For 39 years, Whiten inspired thousands of students in their creative pursuits. As an award-winning educator and Chair of York’s Department of Visual Arts, he has contributed to generations of the Toronto arts ecology. His work has been exhibited across North America, from MOCA, Toronto, to ICA, Boston, and the Colorado University Art Museum, with his work in public collections at the Art Gallery of Ontario, the Art Gallery of Hamilton, the Art Gallery of York University and the de Young Museum in San Francisco, among others.

Of his many accolades and awards, he is the recent recipient of the 2022 Gershon Iskowitz Prize at the Art Gallery of Ontario and the 2023 Governor General’s Award in Visual and Media Arts for Artistic Achievement.

For more information about the exhibition, visit Tim Whiten: Elemental Fire | Art Gallery of York University (

Updated: AGYU to debut public art series with City of Markham

York University's Accolade Galleria, Keele Campus

Update: New information after publication of this article indicates the Sept. 10 launch event has been cancelled, and the first edition of this program entitled “Bicycle” will not proceed. Continue to read YFile for further updates on this project.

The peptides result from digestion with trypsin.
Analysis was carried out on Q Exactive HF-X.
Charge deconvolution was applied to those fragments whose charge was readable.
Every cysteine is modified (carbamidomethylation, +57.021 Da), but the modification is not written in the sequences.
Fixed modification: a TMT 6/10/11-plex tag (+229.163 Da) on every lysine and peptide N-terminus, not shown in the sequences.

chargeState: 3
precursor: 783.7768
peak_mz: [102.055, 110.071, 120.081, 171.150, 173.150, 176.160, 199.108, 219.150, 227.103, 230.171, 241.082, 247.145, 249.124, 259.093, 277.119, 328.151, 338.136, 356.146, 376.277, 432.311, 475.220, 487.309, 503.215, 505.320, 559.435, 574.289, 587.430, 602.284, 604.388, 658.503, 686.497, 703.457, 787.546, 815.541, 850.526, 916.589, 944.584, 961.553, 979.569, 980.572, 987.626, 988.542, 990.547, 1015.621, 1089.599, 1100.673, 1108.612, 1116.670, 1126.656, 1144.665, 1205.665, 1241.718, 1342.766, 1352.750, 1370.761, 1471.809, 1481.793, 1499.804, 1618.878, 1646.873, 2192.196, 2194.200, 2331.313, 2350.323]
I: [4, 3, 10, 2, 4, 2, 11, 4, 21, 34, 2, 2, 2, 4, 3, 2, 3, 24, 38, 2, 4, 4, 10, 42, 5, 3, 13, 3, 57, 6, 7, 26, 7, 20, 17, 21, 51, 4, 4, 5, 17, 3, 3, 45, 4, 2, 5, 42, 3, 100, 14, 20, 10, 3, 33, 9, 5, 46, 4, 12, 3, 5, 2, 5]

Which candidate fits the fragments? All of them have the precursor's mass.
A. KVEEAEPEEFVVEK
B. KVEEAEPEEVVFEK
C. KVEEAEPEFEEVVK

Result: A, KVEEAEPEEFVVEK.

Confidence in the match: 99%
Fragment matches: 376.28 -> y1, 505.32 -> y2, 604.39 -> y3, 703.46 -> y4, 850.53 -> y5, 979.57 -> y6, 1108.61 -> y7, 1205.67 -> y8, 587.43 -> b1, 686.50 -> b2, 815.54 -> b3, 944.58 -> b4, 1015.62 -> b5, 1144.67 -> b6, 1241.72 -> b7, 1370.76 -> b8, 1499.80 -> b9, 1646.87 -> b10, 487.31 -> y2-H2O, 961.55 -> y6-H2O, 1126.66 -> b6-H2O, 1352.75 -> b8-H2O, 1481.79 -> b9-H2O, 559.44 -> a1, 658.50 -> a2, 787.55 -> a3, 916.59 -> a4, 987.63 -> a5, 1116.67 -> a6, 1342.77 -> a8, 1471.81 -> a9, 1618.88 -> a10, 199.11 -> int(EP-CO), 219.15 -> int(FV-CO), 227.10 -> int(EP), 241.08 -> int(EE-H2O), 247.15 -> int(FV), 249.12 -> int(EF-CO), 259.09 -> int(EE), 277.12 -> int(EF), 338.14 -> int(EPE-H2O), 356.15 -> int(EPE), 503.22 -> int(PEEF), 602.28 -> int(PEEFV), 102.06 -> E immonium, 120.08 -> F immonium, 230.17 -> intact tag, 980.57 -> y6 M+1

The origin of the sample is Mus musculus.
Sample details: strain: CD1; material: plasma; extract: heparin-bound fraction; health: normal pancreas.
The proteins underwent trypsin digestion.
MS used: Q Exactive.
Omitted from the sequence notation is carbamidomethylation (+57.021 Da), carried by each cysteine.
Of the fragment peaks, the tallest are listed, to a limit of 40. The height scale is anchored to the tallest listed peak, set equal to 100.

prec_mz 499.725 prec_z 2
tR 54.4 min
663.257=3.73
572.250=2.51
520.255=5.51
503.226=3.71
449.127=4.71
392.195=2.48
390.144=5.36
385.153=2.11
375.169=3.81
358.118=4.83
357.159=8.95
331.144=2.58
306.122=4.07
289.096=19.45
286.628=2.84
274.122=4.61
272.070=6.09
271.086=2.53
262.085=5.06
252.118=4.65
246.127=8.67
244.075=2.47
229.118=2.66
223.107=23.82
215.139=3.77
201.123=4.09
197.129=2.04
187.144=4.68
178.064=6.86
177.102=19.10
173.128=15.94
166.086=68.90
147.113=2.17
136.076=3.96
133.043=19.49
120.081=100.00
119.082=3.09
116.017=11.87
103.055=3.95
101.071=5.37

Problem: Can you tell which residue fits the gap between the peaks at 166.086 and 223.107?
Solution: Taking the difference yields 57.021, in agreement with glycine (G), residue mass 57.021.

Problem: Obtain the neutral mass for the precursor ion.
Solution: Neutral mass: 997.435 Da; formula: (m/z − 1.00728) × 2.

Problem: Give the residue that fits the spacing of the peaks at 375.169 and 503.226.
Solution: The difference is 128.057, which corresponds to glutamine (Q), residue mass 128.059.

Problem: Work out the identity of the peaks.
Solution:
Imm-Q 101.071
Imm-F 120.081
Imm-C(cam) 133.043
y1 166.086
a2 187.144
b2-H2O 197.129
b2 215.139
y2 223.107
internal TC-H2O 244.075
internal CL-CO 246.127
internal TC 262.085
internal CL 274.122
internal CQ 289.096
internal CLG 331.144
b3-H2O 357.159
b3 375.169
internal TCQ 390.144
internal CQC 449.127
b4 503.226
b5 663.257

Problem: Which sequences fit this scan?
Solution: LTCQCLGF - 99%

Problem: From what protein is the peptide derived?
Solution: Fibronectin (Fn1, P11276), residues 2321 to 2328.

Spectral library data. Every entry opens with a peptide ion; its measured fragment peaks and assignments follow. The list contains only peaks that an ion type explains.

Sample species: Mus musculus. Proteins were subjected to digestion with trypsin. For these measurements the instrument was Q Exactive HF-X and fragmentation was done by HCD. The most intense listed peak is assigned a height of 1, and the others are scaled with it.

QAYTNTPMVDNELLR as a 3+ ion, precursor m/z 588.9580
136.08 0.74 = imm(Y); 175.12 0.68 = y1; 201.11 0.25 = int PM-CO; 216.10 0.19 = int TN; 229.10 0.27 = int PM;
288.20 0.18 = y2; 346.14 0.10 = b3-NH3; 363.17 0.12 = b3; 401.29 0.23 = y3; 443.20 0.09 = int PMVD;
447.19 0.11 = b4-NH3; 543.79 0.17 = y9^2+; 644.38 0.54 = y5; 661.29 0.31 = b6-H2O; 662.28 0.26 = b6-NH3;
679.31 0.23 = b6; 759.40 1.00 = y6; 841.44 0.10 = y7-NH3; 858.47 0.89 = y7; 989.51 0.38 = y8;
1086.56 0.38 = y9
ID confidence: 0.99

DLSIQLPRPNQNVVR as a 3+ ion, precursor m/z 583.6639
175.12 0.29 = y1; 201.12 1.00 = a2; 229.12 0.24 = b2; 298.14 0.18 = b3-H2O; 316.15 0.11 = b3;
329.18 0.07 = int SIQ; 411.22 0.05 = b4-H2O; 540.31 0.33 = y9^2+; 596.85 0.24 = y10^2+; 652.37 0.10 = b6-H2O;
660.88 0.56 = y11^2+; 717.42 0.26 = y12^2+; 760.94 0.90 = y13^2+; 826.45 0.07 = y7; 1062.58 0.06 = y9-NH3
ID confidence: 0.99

The Art Gallery of York University (AGYU) has partnered with the City of Markham to launch a two-year public art series called Façade, in which four artists will be commissioned by four different curators to each develop a 127- by 32-foot photomural for the west façade of the Markham Pan Am Centre in Markham, Ont.

A 2023 artwork by Julian Yi-Zhong Hou called "Bicycle"
Julian Yi-Zhong Hou, Bicycle, 2023 (detail)

The series invites four artists to explore the performative potential of an architectural element as public space and to contemplate the layered identity of a place through the lens of their artistic and theoretical concerns.

Each of the artworks presented in Façade will bring a distinct perspective to this series, in both artistic approach and content. The projects will be unveiled consecutively, beginning with Bicycle by B.C.-based multidisciplinary artist Julian Yi-Zhong Hou, and be curated by Yan Wu, public art curator for the City of Markham.

The rest of the series will include work by northern Minnesota- and Chicago-based visual artist Andrea Carlson, curated by AGYU assistant curator of exhibitions Clara Halpern; and Berlin-based artist Aleksandra Domanović, curated by AGYU director and curator Jenifer Papararo; with a final project curated by Mariam Zulfiqar, director of British arts organization Artangel.

“This collaboration between the AGYU and the City of Markham’s Public Art Program reflects the essence of the project Façade itself – a liminal space where exterior and interior meet, where rigid dividing lines open and where art becomes a bridge to the public,” said Papararo. “Just as the artworks in this new public art series address complex issues of belonging and identity, the partnership between the AGYU and the City of Markham’s Public Art Program invites us to reimagine the potential of education, culture and its impact in defining communities.”